Archive for September, 2014

Low from the north and cold from the south

September 29, 2014

This week the best of the weather is at the start of the week, before another cold blustery southerly pushes through at the end of the week.

“This week we are watching how several complex systems move across the country,” MetService Meteorologist John Law said. “Each of these will bring periods of cloudier weather and some wetter spells, especially across the north-east of the country. The good news is that the way these weather systems are set to move through, everyone should get to enjoy at least some sunnier weather at times this week.”

For the North Island, a sub-tropical area of low pressure brushes past the east on Tuesday and Wednesday, bringing cloud and rain for eastern coastal areas. By Thursday the first low will have cleared, but another feature moves in from the Tasman Sea bringing the rain to the west.

As the low moves by the east, it is likely to bring with it some large swells for the North Island’s eastern coastline, especially Gisborne, Hawke’s Bay and Coromandel. For the latest coastal forecasts check out the Marine and Surf section on or download the free MetService Marine app sponsored by Maritime New Zealand.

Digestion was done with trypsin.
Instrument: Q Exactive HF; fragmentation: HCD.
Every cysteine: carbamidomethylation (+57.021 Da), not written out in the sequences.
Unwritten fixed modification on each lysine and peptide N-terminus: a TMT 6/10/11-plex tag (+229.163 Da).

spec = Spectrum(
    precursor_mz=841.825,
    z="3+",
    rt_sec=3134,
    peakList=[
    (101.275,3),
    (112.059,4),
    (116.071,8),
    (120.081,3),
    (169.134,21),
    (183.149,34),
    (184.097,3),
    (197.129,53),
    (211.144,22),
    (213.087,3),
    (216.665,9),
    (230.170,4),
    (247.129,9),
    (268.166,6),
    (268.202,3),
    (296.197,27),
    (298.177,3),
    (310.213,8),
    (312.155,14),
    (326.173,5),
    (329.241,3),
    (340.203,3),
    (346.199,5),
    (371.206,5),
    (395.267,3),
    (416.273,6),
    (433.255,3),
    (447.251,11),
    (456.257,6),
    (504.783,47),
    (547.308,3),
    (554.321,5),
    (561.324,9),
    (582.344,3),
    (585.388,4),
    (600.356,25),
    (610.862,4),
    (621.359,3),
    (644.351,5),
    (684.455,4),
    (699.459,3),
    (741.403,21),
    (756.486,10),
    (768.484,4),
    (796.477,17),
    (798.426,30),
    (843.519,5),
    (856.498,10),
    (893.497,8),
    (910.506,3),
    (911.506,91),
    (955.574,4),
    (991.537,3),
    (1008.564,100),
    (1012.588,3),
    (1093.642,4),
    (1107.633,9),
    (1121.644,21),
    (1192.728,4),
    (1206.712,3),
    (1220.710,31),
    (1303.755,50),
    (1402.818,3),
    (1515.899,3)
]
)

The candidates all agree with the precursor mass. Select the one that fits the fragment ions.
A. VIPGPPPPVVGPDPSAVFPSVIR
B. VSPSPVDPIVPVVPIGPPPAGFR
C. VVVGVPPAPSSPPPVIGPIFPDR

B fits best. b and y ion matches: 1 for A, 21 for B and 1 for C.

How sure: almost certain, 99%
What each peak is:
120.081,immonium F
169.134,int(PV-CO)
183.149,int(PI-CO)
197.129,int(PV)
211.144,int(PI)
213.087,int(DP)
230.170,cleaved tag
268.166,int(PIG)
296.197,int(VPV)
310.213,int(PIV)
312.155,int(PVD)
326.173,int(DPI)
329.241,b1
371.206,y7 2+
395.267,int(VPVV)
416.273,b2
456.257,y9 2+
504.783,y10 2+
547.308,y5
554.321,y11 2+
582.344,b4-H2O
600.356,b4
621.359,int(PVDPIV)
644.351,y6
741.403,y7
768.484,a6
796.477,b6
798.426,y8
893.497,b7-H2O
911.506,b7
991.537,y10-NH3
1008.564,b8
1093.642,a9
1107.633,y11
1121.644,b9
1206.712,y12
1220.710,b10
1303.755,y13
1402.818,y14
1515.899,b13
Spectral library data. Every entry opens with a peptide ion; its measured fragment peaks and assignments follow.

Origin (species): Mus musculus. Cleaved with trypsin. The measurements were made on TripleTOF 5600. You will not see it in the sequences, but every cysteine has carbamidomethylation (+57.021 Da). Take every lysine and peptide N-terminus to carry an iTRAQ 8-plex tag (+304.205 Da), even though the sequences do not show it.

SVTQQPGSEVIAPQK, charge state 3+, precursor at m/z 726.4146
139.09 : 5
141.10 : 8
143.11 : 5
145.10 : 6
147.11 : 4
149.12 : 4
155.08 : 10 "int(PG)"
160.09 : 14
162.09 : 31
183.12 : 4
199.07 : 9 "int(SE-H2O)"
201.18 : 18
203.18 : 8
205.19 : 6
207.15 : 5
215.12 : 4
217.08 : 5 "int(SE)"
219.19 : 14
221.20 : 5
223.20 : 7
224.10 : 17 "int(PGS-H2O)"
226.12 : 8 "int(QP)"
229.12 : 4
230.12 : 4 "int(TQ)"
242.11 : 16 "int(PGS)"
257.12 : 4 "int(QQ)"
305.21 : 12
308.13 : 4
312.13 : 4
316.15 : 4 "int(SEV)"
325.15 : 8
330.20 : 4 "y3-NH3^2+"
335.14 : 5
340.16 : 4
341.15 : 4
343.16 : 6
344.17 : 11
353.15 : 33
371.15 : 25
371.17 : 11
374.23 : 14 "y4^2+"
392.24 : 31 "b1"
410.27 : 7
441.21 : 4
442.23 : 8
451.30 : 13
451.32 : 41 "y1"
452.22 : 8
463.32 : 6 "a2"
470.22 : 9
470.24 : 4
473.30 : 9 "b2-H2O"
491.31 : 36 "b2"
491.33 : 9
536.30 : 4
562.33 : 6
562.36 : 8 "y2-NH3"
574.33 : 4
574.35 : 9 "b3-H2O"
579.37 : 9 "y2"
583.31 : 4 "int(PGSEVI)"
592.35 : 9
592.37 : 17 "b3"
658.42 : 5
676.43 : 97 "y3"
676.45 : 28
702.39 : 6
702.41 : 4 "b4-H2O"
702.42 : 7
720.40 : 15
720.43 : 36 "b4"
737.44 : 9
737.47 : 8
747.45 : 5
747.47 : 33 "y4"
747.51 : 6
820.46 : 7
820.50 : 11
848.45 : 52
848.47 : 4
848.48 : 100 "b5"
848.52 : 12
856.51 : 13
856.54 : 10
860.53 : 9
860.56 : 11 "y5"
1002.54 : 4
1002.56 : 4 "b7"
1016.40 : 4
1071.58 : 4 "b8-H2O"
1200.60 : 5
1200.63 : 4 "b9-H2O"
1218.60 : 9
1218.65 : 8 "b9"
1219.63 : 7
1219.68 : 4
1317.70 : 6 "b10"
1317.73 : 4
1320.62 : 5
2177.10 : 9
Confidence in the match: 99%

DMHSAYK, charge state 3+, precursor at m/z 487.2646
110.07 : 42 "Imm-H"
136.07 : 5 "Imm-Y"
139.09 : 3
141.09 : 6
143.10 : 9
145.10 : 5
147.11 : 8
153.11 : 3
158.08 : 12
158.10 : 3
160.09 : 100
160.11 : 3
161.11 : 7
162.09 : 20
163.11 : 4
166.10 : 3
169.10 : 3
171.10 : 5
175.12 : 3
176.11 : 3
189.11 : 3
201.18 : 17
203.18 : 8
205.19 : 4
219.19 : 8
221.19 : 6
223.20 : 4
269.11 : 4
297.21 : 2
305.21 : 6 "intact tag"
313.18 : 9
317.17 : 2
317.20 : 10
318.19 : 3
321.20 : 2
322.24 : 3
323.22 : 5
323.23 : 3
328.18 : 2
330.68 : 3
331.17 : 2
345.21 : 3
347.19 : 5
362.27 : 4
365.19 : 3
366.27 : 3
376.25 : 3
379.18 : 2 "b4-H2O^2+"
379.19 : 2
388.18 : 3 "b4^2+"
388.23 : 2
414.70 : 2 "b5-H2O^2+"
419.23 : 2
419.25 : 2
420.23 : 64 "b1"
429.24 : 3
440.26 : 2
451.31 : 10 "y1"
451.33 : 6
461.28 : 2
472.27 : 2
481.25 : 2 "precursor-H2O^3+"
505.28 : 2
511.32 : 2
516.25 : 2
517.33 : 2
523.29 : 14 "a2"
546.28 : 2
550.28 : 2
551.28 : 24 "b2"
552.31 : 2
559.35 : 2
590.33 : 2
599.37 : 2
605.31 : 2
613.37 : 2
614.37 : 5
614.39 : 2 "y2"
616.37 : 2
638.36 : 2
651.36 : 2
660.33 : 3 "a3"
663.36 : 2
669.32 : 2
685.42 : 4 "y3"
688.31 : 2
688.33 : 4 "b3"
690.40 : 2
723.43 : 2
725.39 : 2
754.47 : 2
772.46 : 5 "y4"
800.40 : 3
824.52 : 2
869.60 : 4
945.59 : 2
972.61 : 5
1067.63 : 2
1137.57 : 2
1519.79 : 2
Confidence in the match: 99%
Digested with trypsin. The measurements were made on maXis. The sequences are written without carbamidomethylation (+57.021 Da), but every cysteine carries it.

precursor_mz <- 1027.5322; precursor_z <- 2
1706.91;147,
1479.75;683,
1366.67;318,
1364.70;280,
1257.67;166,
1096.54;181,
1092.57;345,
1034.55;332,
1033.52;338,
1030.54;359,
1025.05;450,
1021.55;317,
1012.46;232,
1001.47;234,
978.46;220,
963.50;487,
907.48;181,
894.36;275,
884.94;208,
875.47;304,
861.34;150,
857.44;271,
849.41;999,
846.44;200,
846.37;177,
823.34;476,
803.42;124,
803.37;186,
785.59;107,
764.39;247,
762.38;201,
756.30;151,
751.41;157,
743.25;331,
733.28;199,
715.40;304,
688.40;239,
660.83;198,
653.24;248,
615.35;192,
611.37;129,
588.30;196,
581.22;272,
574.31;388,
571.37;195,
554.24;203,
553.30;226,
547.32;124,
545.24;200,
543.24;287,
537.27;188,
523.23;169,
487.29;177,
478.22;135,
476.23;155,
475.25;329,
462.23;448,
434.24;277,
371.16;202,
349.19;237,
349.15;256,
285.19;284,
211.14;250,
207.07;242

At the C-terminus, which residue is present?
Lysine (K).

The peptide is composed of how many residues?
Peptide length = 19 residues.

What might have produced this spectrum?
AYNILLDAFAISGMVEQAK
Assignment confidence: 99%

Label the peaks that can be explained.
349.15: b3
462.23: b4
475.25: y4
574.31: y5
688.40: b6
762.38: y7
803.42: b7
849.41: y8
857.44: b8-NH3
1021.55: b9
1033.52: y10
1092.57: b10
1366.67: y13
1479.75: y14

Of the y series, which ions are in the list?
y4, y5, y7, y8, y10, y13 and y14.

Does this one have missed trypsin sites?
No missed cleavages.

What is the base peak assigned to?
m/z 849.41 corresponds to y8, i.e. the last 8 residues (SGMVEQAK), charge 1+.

The South Island enjoys a great start to the week, with high pressure bringing plenty of clear sky and sunshine for most through until Thursday. A weakening southerly introduces some colder air across the South Island by Friday, but the wettest weather stays confined to the West Coast.

Keep up to date with the latest forecasts and any watches/warnings at or on mobile devices at You can also follow our updates on MetService TV, at MetService New Zealand on Facebook@metservice on Twitter and at

For further information please contact:
John Law Meteorologist 04 4700 754

MetService issues Warnings, Watches and Outlooks for severe weather over New Zealand.
Warnings are about taking action:
* When severe weather is imminent or is occurring
* Issued only when required
* Recommendation: ACT
Watches are about being alert:
* When severe weather is possible, but not sufficiently imminent or certain for a Warning to be issued
* Issued only when required
* Recommendation: BE READY
Outlooks are about looking ahead:
* To provide advance information on possible future Watches and/or Warnings
* Issued routinely once or twice a day
* Recommendation: PLAN